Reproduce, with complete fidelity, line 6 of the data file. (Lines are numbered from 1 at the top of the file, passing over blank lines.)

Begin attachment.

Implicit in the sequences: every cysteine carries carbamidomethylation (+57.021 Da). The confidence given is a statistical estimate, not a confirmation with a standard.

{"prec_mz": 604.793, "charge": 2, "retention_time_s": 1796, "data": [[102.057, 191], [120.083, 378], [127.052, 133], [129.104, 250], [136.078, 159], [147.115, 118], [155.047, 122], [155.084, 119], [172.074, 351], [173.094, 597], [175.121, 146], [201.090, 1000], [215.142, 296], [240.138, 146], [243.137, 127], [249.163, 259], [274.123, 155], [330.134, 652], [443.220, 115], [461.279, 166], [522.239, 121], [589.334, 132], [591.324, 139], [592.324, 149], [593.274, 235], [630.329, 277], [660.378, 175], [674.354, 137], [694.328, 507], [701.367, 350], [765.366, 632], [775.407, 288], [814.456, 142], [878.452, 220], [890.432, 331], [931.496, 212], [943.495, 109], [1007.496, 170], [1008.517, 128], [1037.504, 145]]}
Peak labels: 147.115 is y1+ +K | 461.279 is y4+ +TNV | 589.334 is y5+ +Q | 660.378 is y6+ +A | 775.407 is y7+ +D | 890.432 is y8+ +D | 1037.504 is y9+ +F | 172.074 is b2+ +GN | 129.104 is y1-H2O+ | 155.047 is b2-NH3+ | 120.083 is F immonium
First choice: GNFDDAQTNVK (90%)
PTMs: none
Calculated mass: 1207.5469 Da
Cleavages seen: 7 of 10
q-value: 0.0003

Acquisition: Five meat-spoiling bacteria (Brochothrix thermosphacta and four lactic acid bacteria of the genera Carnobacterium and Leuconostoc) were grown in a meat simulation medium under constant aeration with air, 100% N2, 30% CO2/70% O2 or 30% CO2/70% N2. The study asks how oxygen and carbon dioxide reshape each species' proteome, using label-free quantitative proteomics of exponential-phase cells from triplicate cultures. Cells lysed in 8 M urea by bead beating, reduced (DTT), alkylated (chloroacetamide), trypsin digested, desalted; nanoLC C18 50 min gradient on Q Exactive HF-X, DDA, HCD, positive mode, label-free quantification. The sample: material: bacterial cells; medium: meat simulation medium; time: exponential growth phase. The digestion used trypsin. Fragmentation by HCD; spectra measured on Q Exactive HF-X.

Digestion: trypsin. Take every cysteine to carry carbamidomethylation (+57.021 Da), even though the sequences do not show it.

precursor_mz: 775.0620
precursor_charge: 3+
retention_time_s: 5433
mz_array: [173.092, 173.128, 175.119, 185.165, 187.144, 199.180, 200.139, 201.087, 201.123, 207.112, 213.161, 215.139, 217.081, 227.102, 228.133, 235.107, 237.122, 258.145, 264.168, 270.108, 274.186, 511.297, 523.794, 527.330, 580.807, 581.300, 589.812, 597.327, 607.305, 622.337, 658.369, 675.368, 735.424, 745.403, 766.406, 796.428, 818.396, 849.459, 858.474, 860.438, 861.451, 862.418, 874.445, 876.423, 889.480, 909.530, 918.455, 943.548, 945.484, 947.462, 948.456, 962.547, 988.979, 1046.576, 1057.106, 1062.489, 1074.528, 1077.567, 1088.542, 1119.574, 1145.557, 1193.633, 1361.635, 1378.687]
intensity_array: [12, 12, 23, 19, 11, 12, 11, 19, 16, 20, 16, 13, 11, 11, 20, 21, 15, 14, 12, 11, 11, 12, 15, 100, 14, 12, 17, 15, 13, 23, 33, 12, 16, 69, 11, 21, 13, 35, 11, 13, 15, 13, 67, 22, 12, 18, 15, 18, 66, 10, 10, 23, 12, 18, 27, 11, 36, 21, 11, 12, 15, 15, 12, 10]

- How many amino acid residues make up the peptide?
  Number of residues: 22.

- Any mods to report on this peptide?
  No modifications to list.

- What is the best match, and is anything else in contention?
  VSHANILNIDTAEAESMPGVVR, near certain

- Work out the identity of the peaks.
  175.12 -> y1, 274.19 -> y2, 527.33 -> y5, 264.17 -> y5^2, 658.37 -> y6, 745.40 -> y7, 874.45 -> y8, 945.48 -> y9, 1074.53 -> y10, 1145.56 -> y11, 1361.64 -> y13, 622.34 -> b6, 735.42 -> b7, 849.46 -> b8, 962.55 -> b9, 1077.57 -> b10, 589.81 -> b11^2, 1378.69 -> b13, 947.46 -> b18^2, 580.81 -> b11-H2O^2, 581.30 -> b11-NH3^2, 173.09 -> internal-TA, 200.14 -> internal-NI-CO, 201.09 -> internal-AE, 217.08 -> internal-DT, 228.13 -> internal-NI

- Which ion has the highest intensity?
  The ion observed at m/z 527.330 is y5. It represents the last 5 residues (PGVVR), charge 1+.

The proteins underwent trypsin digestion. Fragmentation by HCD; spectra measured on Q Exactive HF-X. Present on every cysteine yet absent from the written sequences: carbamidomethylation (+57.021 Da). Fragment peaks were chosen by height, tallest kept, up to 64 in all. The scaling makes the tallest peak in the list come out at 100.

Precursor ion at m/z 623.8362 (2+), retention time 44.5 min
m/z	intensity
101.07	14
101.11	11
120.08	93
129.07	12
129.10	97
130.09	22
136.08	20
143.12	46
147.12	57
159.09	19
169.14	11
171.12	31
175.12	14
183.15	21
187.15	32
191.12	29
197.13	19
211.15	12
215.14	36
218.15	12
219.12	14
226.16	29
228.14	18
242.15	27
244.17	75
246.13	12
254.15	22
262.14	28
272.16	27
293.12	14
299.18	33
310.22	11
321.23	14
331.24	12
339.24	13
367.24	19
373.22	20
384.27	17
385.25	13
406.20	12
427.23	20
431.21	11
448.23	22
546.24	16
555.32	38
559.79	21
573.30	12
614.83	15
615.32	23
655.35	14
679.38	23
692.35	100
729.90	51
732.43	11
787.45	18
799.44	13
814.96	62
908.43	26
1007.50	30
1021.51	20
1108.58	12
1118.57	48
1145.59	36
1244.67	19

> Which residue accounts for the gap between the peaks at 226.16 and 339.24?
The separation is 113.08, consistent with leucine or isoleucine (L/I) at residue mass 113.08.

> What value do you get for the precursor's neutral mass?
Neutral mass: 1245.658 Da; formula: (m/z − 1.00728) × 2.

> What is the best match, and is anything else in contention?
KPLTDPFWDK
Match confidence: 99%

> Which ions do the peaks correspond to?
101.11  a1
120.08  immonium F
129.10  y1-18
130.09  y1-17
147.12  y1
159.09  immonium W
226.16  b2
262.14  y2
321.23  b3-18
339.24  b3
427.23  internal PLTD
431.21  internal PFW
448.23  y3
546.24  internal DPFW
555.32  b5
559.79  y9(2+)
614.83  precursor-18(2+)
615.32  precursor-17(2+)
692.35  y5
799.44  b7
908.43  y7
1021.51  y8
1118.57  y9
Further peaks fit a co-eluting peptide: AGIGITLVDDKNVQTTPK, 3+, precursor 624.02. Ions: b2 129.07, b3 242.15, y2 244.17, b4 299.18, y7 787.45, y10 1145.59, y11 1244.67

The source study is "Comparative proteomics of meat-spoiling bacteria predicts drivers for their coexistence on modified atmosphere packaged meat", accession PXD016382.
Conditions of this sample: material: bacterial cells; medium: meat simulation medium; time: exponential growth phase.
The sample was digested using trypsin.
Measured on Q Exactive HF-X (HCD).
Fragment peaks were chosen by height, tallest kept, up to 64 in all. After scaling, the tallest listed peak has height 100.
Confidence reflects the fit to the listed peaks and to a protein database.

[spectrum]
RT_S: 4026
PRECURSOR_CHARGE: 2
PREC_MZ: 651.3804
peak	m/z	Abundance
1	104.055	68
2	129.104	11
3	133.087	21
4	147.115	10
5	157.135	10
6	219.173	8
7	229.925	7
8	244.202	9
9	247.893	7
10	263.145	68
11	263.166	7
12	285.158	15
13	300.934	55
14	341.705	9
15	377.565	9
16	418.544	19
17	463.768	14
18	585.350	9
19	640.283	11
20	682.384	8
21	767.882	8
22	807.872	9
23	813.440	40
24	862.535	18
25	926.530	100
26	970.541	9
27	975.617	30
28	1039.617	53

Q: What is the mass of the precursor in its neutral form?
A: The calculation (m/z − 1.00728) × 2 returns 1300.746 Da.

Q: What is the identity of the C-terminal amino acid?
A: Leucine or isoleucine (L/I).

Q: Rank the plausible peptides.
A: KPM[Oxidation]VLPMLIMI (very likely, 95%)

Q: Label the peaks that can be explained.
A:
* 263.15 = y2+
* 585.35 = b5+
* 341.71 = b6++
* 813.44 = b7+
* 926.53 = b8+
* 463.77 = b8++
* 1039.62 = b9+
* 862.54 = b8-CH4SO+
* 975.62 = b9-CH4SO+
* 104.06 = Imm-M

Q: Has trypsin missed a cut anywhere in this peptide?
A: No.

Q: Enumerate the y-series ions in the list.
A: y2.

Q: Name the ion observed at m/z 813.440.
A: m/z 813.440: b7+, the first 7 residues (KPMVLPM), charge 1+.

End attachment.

Calculated mass: 1207.5469 Da